RELATED: Osage Nation Objects to Wind-Turbine Company’s Potentially Precedent-Setting Request to Kill Bald Eagles

The Osage reacted strongly to Obama’s rule change announcement and said the President should know better.

“President Obama knows how important eagle feathers are to us: He was adopted into the Crow Nation and was adorned with a full war bonnet containing eagle feathers from head to toe,” said Assistant Principal Chief Scott N. Bighorse, according to the AP.

The Audubon Society said it would challenge the new ruling, which was handed down the by U.S. Department of the Interior.

“Instead of balancing the need for conservation and renewable energy, Interior wrote the wind industry a blank check,” said David Yarnold, president and CEO of the Audubon Society, in a statement. “It’s outrageous that the government is sanctioning the killing of America’s symbol, the bald eagle.”

The nation’s highest priority should on finding “reasonable, thoughtful partners to wean America off fossil fuels,” Yarnold said. “We have no choice but to challenge this decision, and all options are on the table.”

Duke Energy Corp. pleaded guilty last month and was fined copy million last month for killing eagles with its wind turbines.

RELATED: Eagle-Killing Wind Turbine Company Fined copy Million

Meanwhile, as of December 11, 15 companies had applied for permits, not just wind power enterprises but also building companies and the military, said U.S. Fish and Wildlife Services spokesperson Chris Tollefson to the Journal Record. The Fish and Wildlife Service is in the middle of a 60-day public-comment period that ends on February 3 on environmental considerations for the Chokecherry and Sierra Madre wind projects in Wyoming. Two public hearings are scheduled, the first one on December 16 in Rawlins, Wyoming and the second on December 17 in Saratoga, Wyoming, according to Greenwire. The project itself was approved last year, Greenwire reported. The facility “proposes to string together as many as 1,000 turbines across more than 220,000 acres of BLM and ranch lands,” Greenwire said. The environmental review is to determine such a project’s effect on golden eagles.

Below, the Osage Nation explains the effect of wind turbines on migrating eagles.



More of America’s wind turbines are actually being built in America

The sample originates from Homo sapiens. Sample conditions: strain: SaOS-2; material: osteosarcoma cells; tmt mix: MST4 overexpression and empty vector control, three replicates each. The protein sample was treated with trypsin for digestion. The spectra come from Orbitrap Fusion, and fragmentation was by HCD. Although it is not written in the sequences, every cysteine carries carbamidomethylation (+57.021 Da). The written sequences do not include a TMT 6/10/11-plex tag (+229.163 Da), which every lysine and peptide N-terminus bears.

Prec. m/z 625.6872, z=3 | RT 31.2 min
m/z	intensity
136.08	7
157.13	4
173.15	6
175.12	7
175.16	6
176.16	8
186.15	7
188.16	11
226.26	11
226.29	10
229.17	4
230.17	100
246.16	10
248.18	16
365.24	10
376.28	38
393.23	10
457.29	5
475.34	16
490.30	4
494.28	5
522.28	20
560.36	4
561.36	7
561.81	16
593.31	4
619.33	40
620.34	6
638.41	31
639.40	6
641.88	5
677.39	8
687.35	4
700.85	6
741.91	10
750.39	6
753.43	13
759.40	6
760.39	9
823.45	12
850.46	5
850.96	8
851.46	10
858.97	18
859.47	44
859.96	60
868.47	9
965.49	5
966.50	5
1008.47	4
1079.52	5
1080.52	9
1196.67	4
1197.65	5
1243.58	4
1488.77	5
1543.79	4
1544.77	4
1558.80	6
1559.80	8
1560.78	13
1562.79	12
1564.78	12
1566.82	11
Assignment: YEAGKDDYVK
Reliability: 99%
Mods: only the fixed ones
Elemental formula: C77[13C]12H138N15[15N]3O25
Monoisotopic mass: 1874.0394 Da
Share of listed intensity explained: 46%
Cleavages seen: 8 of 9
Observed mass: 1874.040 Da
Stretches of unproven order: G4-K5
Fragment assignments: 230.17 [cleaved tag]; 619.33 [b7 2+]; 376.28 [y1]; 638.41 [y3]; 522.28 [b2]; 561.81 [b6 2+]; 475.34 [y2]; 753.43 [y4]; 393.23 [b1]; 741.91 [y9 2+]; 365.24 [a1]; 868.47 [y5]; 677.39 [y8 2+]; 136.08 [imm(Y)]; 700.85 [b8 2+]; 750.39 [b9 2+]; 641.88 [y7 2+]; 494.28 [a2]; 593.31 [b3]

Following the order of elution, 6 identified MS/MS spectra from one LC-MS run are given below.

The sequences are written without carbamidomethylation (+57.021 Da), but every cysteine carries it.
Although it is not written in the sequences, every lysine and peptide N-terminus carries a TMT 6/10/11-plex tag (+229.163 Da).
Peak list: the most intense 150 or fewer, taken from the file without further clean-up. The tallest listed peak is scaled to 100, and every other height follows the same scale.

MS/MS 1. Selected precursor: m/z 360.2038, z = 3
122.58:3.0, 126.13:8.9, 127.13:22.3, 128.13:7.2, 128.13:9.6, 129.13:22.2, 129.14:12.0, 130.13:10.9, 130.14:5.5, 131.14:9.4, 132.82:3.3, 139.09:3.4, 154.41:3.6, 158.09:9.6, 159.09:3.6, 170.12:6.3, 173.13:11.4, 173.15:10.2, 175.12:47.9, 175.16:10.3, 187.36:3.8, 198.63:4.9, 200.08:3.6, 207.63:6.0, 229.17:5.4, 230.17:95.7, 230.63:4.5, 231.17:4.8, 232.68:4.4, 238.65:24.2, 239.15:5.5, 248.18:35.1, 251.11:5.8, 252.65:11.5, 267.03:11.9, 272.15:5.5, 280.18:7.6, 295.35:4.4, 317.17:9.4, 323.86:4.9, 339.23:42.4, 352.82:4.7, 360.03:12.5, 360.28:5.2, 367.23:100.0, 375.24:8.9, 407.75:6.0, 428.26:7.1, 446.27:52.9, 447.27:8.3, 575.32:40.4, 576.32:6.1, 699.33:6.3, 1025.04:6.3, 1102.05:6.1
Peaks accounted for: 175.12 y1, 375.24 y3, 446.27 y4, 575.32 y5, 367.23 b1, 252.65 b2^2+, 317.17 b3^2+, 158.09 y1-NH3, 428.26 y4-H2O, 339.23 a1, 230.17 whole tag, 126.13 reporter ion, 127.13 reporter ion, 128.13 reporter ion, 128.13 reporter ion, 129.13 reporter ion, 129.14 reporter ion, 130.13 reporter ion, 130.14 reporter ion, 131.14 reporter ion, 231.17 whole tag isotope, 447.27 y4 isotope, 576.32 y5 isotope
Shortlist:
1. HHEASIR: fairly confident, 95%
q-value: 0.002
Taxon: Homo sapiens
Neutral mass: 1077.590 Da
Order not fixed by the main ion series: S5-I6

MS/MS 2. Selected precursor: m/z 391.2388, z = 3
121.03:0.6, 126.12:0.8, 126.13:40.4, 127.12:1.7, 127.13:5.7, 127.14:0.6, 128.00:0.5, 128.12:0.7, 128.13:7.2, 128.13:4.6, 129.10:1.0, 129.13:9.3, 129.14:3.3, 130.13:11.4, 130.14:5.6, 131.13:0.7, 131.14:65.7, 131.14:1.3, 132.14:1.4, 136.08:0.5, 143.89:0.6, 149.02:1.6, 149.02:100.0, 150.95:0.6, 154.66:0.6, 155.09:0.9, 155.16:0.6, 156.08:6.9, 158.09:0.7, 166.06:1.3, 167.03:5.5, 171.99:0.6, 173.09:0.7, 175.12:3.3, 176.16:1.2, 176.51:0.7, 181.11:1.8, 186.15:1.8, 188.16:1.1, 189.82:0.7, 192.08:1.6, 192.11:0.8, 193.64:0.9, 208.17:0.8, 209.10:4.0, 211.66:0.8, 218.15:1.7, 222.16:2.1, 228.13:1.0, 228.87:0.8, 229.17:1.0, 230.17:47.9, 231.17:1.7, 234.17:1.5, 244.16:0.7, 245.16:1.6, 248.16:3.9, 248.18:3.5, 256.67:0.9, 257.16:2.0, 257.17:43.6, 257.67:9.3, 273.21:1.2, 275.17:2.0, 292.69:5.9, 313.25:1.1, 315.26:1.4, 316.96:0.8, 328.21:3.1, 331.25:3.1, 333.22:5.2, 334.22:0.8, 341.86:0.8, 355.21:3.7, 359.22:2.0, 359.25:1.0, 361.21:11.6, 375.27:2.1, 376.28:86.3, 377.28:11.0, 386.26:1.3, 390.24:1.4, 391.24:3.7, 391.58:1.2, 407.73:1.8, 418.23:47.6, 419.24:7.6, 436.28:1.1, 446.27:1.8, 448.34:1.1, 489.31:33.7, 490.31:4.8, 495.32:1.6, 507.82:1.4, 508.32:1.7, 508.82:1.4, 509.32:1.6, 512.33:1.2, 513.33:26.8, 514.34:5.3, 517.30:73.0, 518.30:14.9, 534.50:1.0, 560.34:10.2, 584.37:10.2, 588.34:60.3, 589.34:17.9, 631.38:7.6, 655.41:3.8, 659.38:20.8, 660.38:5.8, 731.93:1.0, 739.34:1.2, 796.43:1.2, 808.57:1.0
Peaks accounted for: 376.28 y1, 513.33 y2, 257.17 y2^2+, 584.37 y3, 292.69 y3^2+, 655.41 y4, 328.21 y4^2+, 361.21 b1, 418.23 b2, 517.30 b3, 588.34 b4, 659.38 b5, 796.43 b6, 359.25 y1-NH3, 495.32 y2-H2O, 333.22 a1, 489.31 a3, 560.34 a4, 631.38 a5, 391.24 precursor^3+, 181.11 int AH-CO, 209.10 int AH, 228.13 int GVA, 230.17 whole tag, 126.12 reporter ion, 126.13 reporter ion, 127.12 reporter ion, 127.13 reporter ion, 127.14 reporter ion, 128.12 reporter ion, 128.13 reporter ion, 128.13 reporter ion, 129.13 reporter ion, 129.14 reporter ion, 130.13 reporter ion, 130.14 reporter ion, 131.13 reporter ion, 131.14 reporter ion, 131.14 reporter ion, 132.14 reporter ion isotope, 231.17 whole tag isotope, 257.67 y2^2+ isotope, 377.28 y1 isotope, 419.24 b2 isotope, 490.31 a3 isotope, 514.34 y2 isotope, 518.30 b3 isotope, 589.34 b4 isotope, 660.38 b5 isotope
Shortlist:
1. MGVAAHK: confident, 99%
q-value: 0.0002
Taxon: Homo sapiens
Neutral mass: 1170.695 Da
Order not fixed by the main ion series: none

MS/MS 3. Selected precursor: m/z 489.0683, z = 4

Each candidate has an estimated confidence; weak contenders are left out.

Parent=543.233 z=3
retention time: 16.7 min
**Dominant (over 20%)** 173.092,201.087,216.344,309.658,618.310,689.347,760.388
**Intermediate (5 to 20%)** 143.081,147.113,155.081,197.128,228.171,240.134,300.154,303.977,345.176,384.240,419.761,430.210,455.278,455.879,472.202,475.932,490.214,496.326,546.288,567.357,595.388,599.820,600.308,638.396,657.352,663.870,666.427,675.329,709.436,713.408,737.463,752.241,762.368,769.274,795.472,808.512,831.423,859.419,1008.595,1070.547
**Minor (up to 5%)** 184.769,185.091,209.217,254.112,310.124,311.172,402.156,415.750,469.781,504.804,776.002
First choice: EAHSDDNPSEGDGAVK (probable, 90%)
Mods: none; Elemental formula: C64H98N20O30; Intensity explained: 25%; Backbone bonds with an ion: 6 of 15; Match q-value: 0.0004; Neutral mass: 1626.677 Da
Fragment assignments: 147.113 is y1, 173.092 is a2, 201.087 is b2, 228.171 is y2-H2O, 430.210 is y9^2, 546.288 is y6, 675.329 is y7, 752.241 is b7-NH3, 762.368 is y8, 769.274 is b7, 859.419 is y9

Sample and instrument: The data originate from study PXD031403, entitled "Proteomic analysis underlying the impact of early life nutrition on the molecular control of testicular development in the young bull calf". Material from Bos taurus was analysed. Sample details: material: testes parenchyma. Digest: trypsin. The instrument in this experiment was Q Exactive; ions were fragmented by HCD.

By John Upton, Grist

The equipment that’s powering America’s wind energy boom is increasingly being made right at home.

In 2007, just 25 percent of turbine components used in new wind farms in the U.S. were produced domestically. By last year, that figure had risen to 72 percent, according to a new report from the U.S. Department of Energy. And exports of such equipment rose to $388 million last year, up from $16 million in 2007.

This happened even as the U.S. was installing a whole lot of turbines. More than 13.1 gigawatts of new wind power capacity was added to the U.S. grid in 2012, representing $25 billion of investment. That made wind the nation’s fastest-growing electricity source last year, faster even than natural gas–fueled power.

Unfortunately, there were job losses in the sector last year, with the number of wind industry manufacturing jobs falling to 25,500 from 30,000 the year before. That’s because there was a lull and some factory closures after a mad scramble to fulfill orders placed before a federal tax credit expired. (It was renewed for this year, but its future is still up in the air.)

The better news is that the number of workers both indirectly and directly employed by the sector grew to 80,700 in 2012, up from 75,000 the year before.

And as the wind energy sector has grown, so too has the diversity of companies that comprise it, as shown in this chart from the DOE report:

Click to embiggen.
Energy Department
John Upton is a science fan and green news boffin who tweets, posts articles to Facebook, and blogs about ecology. He welcomes reader questions, tips, and incoherent rants: